After the Caricature Room, you head up the Principal Stairs to the first floor where the main rooms are located.

The Principal Staircase at Calke Abbey, Derbyshire

Calke Abbey Principal Stairs ©National Trust Images/Dennis Gilbert

The first floor is home to the Saloon, Dining Room, Drawing Room, Library, Boudoir as well as a few other rooms than you can see, and a number that are not open to the public,

The Saloon

View of the Saloon at Calke Abbey showing the glazed oak display case, billiard display case, table with alligator skull and portrait of Lady Frances Harpur and her son Henry by Tilly Kettle

Calke Abbey Saloon ©National Trust Images/Andreas von Einsiedel

The Saloon is a large bright space, decorated with many animal heads and animal specimens, though I assure you this is just a tiny fraction of the specimens on show at Calke. Before visiting Calke Abbey, I went with a preconception that the house would be in a state of decay, but many rooms show very little decay, and definitely not the peeling wallpaper, exposed timber and rotting silk wallhangings, at least in the principle rooms.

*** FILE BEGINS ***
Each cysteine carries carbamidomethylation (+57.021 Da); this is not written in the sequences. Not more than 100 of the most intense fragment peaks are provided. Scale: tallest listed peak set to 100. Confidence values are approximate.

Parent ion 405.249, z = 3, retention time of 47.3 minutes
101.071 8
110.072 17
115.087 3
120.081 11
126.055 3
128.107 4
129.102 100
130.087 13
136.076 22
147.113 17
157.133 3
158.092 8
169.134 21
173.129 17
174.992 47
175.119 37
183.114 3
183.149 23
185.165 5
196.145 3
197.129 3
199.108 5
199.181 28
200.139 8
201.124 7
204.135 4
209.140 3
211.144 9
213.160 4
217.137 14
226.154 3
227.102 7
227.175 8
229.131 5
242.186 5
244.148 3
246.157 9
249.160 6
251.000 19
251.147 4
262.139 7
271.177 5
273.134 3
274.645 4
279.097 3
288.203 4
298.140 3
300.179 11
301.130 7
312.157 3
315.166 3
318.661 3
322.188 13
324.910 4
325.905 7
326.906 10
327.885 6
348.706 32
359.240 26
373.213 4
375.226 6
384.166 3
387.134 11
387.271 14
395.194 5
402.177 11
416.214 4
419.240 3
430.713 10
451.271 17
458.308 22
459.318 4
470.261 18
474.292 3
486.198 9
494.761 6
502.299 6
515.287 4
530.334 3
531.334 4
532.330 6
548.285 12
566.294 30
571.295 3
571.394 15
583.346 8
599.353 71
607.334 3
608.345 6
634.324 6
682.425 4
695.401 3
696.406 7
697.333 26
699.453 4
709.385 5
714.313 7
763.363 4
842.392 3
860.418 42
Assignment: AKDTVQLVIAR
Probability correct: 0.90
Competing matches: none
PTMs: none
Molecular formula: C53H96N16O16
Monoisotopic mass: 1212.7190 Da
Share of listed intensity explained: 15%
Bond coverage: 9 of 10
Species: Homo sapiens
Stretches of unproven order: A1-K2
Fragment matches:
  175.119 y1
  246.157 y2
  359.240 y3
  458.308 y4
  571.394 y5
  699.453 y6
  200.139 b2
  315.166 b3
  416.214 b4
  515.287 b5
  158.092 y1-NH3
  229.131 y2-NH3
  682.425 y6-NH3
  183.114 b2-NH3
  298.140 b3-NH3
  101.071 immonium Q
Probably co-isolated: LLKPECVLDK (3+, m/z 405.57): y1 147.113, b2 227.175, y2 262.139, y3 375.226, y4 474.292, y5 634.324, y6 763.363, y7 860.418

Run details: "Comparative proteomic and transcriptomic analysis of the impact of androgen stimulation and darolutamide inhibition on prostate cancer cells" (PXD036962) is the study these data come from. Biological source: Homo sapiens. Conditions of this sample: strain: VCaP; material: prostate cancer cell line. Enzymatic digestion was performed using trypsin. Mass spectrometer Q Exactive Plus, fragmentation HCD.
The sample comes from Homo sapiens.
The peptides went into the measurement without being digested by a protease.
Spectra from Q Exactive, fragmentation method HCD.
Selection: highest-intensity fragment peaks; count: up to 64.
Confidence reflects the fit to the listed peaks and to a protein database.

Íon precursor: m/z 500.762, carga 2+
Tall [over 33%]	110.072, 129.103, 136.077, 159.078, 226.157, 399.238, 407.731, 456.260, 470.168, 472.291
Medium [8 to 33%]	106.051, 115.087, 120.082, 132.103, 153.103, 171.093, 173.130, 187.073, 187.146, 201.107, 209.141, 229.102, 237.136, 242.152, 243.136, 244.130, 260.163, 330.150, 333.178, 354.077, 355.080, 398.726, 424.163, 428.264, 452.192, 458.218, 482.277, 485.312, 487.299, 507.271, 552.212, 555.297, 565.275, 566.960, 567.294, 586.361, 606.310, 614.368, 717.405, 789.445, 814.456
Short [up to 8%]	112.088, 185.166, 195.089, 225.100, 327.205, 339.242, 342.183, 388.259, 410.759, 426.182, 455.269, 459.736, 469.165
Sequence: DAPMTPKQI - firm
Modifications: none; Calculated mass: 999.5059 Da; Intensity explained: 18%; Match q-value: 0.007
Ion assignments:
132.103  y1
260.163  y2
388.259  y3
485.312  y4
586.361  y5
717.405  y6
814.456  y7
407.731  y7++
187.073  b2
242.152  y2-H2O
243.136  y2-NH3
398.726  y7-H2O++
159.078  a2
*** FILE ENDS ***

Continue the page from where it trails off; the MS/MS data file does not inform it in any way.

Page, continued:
To the left of the Saloon is the Breakfast Room and then Dining Room.

View of the breakfast Room at Calke Abbey, showing the circular table inlaid with light and dark oak in radiating bands, as well as photographs of Richard Harpur and Sir Vauncey in old age

Calke Abbey Breakfast Room ©National Trust Images/Andreas von Einsiedel

The Dining Room at Calke Abbey, Deryshire

Calke Abbey Dining Room ©National Trust Images/Dennis Gilbert

To the right of the Saloon is the Drawing Room.

The Drawing Room at Calke Abbey, Derbyshire

Calke Abbey Drawing Room ©National Trust Images/Dennis Gilbert

The Drawing Room was *full* of chairs, in size it was was about a third of the size of the Saloon and every available space was used. It was at this point in the tour that my friends said they half expected to see Miss Havisham or a decaying wedding dress at the house, though Calke isn’t quite at that stage of decay, even if the owners were every bit as eccentric as Dicken’s Miss Havisham.